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Computed Tomography Central to Helping Reduce Costs and Improve Quality in Cardiac Care


“Improved access to cardiac CT allows us to move towards a ‘one-stop’ clinic for imaging and diagnosis on the same day,” Roobottom says.

In March 2010, the UK’s National Institute for Health and Clinical Excellence (NICE) published clinical guidelines aimed at saving thousands of lives by improving early diagnosis in patients presenting with chest pain.  The recommendations help physicians diagnose suspected acute coronary syndrome (ACS) and refer patients for appropriate further tests for Coronary Artery Disease (CAD).

Consultant Radiologist Professor Carl Roobottom at Plymouth’s Derriford Hospital, one of the UK’s leading centres for cardiac care, says the guidelines helped formalize clinical best-practice and highlighted the crucial role that increased access to cardiac CT (computed tomography) imaging plays in helping to potentially improve outcomes for patients and reducing costs for the National Health Service (NHS).

“Improved access to cardiac CT allows us to move towards a ‘one-stop’ clinic for imaging and diagnosis on the same day,” Roobottom says. “This goal is better for the patient because they get a diagnosis and plan straight away, rather than having to come back to the hospital three or four times, and it makes it substantially cheaper for the health economy of the NHS as a whole.”

CT in the Emergency Department?

With half of patients presenting with chest pain to Emergency Departments turning out to have no trace of CAD, Roobottom thinks there is a case for CT imaging to be available round-the-clock in proximity to the ER so that these patients can be efficiently and accurately diagnosed and discharged. “It’s economically sensible and good for patient management,” he says. “The problem is the logistics of setting up such a 24/7 service.”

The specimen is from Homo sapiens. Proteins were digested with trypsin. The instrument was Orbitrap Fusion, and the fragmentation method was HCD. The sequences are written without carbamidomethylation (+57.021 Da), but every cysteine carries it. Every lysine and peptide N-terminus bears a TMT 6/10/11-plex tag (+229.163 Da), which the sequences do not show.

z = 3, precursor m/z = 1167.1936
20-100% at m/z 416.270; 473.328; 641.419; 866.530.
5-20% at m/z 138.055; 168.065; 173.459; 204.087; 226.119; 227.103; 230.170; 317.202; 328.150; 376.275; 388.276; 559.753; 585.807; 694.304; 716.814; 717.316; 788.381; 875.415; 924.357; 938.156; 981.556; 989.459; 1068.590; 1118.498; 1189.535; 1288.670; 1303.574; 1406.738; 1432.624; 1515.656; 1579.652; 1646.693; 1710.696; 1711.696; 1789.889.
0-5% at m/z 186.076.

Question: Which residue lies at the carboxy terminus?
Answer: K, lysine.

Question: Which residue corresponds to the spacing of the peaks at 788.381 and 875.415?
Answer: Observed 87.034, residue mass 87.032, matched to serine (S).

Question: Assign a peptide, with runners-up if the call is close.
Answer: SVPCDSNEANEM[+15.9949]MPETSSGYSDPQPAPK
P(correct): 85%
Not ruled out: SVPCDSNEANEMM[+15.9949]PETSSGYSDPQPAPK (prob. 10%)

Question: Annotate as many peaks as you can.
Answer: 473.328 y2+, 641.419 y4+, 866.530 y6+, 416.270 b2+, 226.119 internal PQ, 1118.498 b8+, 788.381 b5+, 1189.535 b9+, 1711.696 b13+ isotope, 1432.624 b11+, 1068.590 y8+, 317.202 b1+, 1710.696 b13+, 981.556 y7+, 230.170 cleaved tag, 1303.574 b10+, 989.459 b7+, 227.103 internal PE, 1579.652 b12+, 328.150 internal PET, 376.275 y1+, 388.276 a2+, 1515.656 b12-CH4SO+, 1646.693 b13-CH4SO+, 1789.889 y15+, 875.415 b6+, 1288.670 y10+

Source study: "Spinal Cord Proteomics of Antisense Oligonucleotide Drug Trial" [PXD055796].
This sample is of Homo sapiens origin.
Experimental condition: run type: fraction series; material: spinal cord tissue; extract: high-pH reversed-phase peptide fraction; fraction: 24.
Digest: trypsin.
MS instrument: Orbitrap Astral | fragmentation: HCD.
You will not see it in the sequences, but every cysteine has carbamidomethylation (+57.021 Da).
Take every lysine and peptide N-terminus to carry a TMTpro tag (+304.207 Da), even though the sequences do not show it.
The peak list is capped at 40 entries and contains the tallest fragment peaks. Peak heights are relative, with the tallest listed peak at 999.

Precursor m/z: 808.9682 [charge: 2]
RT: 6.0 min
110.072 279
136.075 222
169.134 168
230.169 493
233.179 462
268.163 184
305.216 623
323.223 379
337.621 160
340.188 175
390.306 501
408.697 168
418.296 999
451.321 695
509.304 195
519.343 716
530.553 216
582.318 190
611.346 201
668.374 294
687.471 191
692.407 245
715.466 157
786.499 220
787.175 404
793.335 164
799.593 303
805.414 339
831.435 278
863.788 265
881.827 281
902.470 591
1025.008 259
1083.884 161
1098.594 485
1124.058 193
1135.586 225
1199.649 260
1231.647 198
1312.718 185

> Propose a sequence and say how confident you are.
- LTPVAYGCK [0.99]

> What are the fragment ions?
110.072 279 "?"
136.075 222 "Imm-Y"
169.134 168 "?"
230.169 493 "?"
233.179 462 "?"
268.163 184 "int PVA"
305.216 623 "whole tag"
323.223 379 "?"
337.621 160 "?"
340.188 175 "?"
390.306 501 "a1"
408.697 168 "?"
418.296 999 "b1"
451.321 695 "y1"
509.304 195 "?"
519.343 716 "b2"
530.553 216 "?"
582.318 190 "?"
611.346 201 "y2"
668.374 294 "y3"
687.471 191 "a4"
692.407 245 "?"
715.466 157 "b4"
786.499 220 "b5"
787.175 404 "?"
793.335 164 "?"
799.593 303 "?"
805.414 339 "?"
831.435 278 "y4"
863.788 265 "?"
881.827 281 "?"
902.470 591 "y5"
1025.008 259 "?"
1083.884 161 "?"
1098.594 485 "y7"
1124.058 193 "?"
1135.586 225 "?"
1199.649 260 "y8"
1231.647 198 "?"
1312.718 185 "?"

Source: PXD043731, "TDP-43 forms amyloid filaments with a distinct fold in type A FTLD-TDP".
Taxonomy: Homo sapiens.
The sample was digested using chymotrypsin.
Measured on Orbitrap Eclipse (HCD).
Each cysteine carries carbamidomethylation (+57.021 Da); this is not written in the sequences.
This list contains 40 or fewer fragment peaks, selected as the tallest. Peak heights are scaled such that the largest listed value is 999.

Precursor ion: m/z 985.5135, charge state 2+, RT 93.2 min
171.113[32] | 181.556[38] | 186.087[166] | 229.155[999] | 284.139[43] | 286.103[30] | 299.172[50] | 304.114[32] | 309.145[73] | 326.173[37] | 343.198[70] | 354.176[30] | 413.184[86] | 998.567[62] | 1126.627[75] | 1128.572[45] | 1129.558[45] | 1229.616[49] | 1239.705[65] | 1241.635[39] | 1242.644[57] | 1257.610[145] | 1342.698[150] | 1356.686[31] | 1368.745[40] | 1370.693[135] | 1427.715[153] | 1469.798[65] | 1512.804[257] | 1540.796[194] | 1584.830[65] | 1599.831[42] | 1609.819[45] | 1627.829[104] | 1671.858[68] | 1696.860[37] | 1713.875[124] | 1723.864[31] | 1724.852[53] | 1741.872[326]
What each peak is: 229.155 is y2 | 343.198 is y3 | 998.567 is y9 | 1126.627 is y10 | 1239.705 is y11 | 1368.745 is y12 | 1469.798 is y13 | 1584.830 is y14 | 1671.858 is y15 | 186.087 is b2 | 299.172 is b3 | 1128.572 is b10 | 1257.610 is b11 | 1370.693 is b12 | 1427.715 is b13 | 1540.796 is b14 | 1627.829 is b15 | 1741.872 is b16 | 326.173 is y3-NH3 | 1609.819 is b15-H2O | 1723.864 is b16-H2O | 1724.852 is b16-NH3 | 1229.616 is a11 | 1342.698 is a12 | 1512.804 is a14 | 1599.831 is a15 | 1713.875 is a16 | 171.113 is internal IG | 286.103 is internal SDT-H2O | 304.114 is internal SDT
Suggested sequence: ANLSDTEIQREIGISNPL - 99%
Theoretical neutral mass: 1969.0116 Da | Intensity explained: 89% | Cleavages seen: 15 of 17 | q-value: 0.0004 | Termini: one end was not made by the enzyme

“Putting upfront money into early diagnosis and therapeutics will save money in the long term, yet it needs investment in financially difficult times. That is the challenge,” Roobottom says. “Most people think it’s a good idea, but how we get there is as much a problem for policy-makers as it is for doctors.”

The NICE guidelines tell cardiologists to drop exercise electrocardiogram (ECG) tests due to how they score on sensitivity and specificity, and instead use patient symptoms to assess patients’ risk of CAD, sending high-risk patients to cardiac catheterisation, medium-risk to functional imaging, and low to medium risk patients to CT imaging.

The importance of low dose technologies

While the NICE guidelines recommend that patients at a low to medium risk of heart disease receive a cardiac CT scan, it is important to ensure that patients in this group are exposed to as little imaging-associated radiation dose as reasonably possible, Roobottom says. “Because they are typically younger, and we may also want to follow up with a repeat scan, it is important to keep the dose low.”